The Norfolk weekly news. (Norfolk, Neb.) 1888-1900, October 04, 1900, Image 1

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The Norfolk Weekly News
An Ovation to the Next Vice
Norfolk Puts on Gala Day At
tire in His Honor
Ieoplu From All Ittrtn of North
ka Come to Sco lllm Sprclul TriilLit on
All KiillromlH liitliUHlnnin ICiini pitut In
ths Klkliorn Vnlley
Welcome to Norfolk
This is the wording of a big banner
stretched across Norfolk avenue which
greeted Theodore Roosevelt when ho ar
rived in the city this afternoon That
the beutiment expressed by the banner
was sincere was attested by the thou
sands of people who met the vice presi
dential candidate at the train and over
whelmed him with enthusiasm while ho
remained in the city
This Iiub been tho greatest political
day ever witnessed in Norfolk
The day opened propitiously with a
genial sun shining and a pleasant breeze
blowing from tho south The balmy
atmosphere early put people in good
humor and active preparations were
inaugurated for the days events The
Btreetswere swept elaboratedecorations
in which portraits of McKinley and
Roosevelt were conspicuously shown
soon adorned the business houses
up and down the street those
business men of opposite political faith
even vicing with their republican
brethren in displaying red white and
blue Not for years has Norfolk been so
elaborately and beautifully decorated as
The crowdB began to come early
The people came by train by teai and
on norseback ina wnere the in us
4 t f conveyance Verb not at hand they
even bicycled and footed it in All
wanted to see the hero of San Juan
The first train to arrive was the Ver
digre passenger at 5 05 bringing seven
coaches all well filled with people from
Verdigre Creightou Bazile Mills Fos
ter and Pierce and at 10 oclock a
special came down the same line bring
ing five coaches and nearly 00 people
Shortly after the Union Pacific arrived
from the south with three extra coaches
bringing the Madison delegation The
train from the north on the M fc O
was a little late but it brought eight
coaches filled to the guards with people
from Emerson Wakefield Hartiugton
Wayne Bloomfield Wiuside and
Hoskins Tho noon train on the F E
Ss M V from the west brought dele
gations from Meadow Grove and Battle
Creek Besides those who came by
train there was a constant stream of
wagons into town from early morning
until afternoon
At 1230 tho parade was formed on
Firs t street in charge of Major E H
Tracy assisted by Messrs Beels Barnes
Mathew6on McKimand Bundick At
12 J5 the parade started in the follow
ing order Chief of Police Widaman
opening the way
The Merry Tramps band
Madison rough riders in uniform 100
CreBton rough riderB in uniform each
man carrying a small American flag
Battle Creek rough riders 7C strong
Norfolk band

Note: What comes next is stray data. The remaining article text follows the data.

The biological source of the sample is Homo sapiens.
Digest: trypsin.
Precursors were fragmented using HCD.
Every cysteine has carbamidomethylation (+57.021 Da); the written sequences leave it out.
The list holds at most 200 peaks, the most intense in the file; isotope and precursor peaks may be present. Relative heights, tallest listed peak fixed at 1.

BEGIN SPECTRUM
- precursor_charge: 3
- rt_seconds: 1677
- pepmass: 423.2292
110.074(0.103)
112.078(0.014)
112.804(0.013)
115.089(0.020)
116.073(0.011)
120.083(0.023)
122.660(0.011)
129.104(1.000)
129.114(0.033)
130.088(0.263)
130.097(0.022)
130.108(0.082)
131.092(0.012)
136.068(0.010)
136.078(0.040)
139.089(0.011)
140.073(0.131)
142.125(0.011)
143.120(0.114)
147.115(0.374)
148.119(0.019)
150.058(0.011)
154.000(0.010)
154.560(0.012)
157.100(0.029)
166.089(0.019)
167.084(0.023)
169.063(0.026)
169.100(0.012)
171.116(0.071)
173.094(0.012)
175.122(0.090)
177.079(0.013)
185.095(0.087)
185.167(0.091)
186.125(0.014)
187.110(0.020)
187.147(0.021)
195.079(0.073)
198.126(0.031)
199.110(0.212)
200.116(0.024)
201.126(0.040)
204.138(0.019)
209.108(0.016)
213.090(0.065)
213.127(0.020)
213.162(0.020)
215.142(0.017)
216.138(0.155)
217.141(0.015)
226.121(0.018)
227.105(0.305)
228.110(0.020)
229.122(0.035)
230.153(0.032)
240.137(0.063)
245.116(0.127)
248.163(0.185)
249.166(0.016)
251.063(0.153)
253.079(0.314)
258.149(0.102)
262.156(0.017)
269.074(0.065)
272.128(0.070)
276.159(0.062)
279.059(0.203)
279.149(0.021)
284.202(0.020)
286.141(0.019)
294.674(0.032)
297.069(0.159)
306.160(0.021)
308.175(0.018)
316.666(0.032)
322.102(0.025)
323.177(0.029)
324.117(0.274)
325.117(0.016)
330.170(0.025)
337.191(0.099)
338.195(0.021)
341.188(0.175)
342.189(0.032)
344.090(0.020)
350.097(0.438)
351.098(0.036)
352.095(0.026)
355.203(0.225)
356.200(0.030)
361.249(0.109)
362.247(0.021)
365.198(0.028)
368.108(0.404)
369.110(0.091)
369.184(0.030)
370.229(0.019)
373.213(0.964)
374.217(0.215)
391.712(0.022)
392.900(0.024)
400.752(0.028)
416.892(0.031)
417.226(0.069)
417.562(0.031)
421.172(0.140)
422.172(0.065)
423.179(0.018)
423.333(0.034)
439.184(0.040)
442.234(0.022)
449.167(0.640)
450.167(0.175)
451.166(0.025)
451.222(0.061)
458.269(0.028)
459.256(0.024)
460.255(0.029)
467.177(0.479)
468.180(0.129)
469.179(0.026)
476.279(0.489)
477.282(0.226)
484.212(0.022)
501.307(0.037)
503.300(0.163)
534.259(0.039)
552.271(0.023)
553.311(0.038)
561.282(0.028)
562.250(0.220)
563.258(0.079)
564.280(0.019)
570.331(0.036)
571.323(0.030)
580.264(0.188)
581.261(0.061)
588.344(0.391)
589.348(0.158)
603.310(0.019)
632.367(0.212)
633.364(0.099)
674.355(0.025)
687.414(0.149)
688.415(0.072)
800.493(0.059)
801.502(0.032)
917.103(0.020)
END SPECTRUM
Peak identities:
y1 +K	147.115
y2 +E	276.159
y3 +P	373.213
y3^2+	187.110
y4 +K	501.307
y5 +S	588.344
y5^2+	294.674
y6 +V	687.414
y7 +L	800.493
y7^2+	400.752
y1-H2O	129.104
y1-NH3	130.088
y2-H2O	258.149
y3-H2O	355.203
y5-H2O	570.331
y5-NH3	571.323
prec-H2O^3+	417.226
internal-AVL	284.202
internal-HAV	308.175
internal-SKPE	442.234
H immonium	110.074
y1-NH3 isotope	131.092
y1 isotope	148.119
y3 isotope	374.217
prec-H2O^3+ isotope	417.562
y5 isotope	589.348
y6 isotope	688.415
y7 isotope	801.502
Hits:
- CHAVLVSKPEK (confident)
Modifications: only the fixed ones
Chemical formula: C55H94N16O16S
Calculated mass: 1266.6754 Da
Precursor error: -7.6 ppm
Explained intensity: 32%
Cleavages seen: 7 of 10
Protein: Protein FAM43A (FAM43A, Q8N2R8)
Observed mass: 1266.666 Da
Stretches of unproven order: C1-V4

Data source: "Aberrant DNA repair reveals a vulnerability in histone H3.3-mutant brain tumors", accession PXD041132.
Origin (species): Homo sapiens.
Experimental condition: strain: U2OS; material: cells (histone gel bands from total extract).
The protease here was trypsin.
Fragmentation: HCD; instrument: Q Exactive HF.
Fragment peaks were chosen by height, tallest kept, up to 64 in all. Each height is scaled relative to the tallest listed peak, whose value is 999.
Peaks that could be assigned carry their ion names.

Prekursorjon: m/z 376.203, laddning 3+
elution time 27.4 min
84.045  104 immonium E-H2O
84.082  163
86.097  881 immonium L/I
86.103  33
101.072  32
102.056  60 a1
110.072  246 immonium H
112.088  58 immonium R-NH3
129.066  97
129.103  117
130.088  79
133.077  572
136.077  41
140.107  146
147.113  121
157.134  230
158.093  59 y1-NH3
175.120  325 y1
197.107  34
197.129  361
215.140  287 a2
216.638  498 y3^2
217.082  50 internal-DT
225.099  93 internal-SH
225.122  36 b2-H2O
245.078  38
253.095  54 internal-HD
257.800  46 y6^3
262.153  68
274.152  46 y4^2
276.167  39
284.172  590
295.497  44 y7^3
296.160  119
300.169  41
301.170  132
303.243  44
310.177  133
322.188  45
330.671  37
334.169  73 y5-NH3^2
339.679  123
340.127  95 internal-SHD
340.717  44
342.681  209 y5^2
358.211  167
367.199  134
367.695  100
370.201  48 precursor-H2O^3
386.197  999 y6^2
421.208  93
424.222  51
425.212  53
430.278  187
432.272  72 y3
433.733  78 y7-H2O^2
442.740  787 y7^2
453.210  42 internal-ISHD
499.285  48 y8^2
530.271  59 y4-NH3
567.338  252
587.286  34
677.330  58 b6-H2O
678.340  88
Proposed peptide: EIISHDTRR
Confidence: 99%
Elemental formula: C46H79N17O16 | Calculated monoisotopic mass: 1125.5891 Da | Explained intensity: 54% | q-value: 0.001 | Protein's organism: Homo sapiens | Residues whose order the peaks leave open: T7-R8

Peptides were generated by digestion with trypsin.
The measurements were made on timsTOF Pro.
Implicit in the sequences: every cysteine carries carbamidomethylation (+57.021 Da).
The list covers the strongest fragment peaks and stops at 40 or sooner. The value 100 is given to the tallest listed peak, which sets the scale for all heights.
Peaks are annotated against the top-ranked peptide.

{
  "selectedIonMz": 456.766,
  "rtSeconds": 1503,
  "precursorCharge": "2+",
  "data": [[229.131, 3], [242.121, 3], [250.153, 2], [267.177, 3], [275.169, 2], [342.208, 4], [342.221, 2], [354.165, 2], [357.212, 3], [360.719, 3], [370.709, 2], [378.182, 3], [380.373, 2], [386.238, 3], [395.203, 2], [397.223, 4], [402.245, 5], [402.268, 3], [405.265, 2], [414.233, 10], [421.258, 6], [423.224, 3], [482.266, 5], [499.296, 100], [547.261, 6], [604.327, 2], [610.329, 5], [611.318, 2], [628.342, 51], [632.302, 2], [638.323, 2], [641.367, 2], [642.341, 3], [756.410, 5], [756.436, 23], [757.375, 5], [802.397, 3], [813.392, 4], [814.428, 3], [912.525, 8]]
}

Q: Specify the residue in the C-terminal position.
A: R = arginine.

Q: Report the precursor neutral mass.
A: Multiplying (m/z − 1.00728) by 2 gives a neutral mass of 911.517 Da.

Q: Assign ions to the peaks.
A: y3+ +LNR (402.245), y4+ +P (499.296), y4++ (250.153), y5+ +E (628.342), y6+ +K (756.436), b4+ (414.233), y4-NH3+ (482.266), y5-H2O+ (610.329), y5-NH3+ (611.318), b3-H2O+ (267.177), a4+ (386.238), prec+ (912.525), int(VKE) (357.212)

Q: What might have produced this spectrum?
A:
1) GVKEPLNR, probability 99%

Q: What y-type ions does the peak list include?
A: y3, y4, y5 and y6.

Norfolk rough riders a company of
boys ranging in ages from 12 to 10
years old on horseback They carried a
banner reading Boys Ruff Riders
We want to expand Watch us grow
Another No Hi to 1 No Bryan no
Boup houseB in ours please
Wakefield band
Wakefield marching club
Wayne marching club
Plum Creek rough riders 25 strong
A banner in the Plum Creek delega
tion read
1890 Our farm products low No
mouoy at any interest
1000 Farm products at good prices
Plenty of money at low interest
1891 Yon could not find work at
any price
1900 Labor in demand and well
Pierce McKinley club
Madison inarching club
The delegation from the south over
the Union Pacific carried in line ban
ners bearing tho mottoes
Honesty Decency and Courage
The Flag Forever Aguiualdo
Justice and Natloual Honor
F P Prince of Madison was respou
tiblo for one of the striking novelties
It was a large dinner pail full of bread
and bore the legend Four years more
of tho full dinner pall
Battle Creek Marching club carrying
a banner reading Battle Creek club
2M strong
Norfolk cymbal club
A characteristic Moat which was none
other than a wagon on which was rid
ing a happy looking sheep A banner
on tho wagon containing tho word
Protection explained tho reason why
that wool grower wan in lino
Norfolk McKinley Koosevelt club
Section of banners representing tho
Norfolk Travoling Mens olub
The Norfolk McKtnloy Roosovelt
Traveling Mens club was not present
in great numbers as these are times
when tho traveling men must bo on tho
jump to keep up with their orders
But they were represented by banners
in tho parade tho first one explaining
why tho boys wero absent
We greet you but cannot meet you
too busy Norfolk Traveling Men
We are all at work today The
Trust did it
Name an idle traveling salesman
you cant
Norfolk Traveling Men 4 demo
crats 11 popB 1 1 republicans
Eighty five per cent of the traveling
men are for whoMoKiuley of course
The Rough Rider will make Binooth
sailing for us all
The line of niaroh was up Main street
to Thirteenth and countermarch to
Fourth where the platform bad been
erected from which Mr Roosevelt was
to speak Either Bide of tho street was
packed with people who witnessed the
parade and awaited the coming of the
rough rider
On the return of tho parade the rough